Lego: Marvel Super Heroes (MSH) joins the legion of Lego movie-based titles released over the years and undoubtedly offers the best of past game mechanics, expanding on its replayability and unlockables.
While the plot of past movie-based versions is able to be conveyed through Lego’s trademark mimes, MSH chose the right path to incorporate voice work to aptly portray the multiple personality and wit of its superheroes.
The game starts off with a few controllable superheroes and after some basic hand-holding, players are left to explore on their own. The plot is to foil Doctor Doom’s plan and this leads to various locations and situations. Midway, you will gain access to the Helicarrier, as seen in The Avengers movie, and a rendition of New York City available for free-roam with side missions.
As you progress through the plot, access to more superheroes becomes available, but while completing each episode grants you access to the new super-friends, a handful is only unlocked through completion of certain objectives. But this is the least of worries, as compiled Lego studs through playing through consolidates into an in-game currency, allowing you to purchase unveiled characters. No real money is involved. The completist behavior in you (and those who have played Lego videogame titles) would know that the key in such games is to smash as many Lego structures as you can to collect Lego studs. Gameplay soon becomes a conscious effort of smashing Lego structures along the way with an aim to score a full 100% of collected studs in each episode, as this allows you to replay the completed stage at your own pace and also swap the active team with other unlocked characters from the roster. However, you will eventually notice that while there are many superheroes to summon, the abilities are somewhat preset into a few categories. This is done to fit the puzzle requirements of the map. Granted, while Spider-man and Venom have similar functions within the game, they each have distinct look and animation. Seasoned players would know that in any given stage/episode, there are many alternate paths and side quests, thus providing an incentive to replay them with different team of characters.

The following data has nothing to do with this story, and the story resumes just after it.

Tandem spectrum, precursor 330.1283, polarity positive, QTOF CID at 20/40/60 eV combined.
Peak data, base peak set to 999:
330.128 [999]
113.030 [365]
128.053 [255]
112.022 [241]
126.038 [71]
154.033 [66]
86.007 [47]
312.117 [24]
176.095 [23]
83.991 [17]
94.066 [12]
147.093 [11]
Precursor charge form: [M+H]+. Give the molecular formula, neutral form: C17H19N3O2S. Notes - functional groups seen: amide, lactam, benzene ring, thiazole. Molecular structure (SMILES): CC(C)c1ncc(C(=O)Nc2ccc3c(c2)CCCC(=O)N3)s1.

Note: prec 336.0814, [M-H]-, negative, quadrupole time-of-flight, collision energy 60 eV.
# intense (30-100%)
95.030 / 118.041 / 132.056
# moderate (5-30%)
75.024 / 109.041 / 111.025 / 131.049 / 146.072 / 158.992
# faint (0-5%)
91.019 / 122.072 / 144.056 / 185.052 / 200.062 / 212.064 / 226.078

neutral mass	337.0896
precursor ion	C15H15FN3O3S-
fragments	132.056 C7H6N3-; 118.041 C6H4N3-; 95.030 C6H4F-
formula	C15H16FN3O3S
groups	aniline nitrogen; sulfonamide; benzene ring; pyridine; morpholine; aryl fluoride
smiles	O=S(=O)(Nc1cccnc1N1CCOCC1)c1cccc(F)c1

The joy of playing Lego SMH is uncovering the new superheroes as you progress and seeing how their look and animation are translated in the Lego world. For example, Hulk has the familiar swing-slam animation which he carried out to Loki in the movie Avengers. Tony Stark’s Mark V flying armour collaboration somewhat reflects the one you see in Iron Man 3. Thor has his trademark spinning Hammer animation as he takes off, while Wolverine has a distinct throw-slice animation that you would have seen in his movie. These are the little touches that make the game great.
As always, there is no online multiplayer and the game is playable in two-player local coop. This means that someone is the same room can join in to wreak havoc with you. Alas, instead of a fixed camera view, the developer adopted a rotating camera view which we feel is confusing and concentrating-straining. Some players may be able to adapt to it, but if you’re a parent juggling multiple tasks at the same time, you may not be able to focus on your character. Most of the time you will probably be wondering where your superhero is. If you’re introducing this game to a young person, I would recommend playing a couple of stages on your own first and then guide him/her through. Once he/she is able to grasp the concept, you can then sit back and watch as they discover their way around.
Lego SMH makes a perfect gift for Christmas or birthdays. Available on Xbox360 (reviewed), PS3, PC and possibly on next-gen consoles.